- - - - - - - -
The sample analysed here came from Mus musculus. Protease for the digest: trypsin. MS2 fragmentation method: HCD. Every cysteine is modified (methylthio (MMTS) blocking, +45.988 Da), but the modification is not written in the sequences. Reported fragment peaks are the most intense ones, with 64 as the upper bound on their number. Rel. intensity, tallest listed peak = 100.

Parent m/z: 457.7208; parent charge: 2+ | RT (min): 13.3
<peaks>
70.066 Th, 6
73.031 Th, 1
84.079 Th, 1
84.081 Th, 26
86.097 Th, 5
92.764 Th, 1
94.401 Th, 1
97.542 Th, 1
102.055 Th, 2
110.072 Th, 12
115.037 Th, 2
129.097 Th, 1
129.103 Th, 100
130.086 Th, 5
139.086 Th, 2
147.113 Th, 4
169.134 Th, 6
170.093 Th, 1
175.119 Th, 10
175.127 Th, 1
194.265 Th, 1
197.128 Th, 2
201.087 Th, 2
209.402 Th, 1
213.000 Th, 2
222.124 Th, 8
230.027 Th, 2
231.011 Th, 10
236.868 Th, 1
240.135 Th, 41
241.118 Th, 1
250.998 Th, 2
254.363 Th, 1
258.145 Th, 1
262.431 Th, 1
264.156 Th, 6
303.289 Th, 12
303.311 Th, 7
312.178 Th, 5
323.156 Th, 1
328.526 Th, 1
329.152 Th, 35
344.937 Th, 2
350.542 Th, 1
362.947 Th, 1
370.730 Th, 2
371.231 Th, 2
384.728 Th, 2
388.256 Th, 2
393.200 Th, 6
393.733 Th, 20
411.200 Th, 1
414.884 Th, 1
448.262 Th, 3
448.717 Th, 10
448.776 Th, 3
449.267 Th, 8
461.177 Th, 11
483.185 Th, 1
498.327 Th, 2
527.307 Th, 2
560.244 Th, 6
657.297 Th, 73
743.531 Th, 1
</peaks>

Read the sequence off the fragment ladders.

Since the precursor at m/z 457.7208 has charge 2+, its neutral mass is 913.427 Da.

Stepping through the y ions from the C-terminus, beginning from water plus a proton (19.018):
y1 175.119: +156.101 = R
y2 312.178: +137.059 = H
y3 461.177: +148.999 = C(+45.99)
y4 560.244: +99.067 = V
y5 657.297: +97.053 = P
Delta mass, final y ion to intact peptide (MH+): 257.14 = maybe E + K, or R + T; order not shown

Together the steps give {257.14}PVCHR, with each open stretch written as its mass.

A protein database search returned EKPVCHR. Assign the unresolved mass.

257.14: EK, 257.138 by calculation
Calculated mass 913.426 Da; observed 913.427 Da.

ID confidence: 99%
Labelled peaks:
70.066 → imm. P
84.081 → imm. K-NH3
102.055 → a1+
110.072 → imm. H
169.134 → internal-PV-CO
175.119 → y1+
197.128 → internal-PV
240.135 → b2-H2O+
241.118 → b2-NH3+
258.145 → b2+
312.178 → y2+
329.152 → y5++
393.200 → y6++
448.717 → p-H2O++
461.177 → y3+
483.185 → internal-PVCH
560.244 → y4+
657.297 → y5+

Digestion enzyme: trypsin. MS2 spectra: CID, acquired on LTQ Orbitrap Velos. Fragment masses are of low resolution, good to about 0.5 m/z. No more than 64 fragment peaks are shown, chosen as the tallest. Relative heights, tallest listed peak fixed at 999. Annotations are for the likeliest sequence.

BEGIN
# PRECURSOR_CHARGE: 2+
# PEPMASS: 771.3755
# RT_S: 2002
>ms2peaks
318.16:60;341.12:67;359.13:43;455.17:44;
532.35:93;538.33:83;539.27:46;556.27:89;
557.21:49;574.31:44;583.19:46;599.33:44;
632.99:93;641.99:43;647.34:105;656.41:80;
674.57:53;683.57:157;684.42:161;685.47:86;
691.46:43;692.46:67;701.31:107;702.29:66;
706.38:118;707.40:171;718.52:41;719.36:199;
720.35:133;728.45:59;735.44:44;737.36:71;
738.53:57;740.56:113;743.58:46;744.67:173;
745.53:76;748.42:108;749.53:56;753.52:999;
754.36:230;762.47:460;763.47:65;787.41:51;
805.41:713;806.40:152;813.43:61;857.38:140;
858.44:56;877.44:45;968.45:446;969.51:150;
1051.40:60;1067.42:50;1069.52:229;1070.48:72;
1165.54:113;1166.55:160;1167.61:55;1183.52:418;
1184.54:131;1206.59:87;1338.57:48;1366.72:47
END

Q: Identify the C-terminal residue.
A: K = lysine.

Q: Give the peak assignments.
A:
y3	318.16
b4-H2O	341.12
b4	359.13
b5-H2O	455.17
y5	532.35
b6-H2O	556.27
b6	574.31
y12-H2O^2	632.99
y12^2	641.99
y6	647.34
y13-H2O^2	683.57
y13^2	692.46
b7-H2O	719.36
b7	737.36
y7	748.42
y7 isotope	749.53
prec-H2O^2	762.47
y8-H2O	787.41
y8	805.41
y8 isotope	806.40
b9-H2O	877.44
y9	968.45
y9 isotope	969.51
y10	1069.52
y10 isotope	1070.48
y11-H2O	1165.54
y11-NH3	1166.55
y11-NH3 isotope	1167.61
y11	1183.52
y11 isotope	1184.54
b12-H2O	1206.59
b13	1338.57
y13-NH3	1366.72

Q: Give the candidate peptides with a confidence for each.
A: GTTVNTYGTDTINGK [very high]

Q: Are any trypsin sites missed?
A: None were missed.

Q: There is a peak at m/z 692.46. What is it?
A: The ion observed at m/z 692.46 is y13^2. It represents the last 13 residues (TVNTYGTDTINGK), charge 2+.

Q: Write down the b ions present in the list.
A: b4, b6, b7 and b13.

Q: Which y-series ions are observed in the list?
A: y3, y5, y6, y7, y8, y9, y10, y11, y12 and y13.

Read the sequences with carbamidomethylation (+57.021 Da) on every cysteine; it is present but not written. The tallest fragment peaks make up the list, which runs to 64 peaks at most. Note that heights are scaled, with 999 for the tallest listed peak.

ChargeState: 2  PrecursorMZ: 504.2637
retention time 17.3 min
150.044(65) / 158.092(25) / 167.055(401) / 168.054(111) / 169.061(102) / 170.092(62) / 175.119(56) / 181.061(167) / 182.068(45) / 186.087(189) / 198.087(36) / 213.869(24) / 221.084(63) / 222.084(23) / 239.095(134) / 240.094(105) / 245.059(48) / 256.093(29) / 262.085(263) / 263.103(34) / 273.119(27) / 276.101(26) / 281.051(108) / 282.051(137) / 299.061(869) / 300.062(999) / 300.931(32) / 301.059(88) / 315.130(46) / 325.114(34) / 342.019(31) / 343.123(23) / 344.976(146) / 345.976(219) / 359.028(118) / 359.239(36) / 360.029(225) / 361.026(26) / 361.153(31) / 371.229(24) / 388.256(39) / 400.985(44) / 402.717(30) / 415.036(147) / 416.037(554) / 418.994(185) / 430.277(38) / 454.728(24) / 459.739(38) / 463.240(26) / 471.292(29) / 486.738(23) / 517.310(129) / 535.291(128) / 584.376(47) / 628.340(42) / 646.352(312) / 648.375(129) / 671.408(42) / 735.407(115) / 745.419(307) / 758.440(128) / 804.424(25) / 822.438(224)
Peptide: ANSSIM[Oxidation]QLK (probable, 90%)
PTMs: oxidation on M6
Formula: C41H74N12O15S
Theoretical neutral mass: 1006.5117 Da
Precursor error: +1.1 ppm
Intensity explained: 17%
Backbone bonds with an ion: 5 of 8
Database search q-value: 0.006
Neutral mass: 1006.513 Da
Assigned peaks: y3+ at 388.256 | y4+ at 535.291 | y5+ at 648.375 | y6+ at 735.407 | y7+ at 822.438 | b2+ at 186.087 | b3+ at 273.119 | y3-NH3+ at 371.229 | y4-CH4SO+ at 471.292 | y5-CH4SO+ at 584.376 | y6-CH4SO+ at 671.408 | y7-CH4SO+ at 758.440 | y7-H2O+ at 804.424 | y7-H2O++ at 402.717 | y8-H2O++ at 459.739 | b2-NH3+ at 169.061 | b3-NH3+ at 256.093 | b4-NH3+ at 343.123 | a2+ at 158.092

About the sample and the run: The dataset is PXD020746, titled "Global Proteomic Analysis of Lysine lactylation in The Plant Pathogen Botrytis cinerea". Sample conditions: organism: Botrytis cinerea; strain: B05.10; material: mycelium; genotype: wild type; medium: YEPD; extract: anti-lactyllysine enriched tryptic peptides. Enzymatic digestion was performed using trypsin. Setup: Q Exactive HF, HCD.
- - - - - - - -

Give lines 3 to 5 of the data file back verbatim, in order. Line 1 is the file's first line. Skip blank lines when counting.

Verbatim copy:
<peaks>
70.066 Th, 6
73.031 Th, 1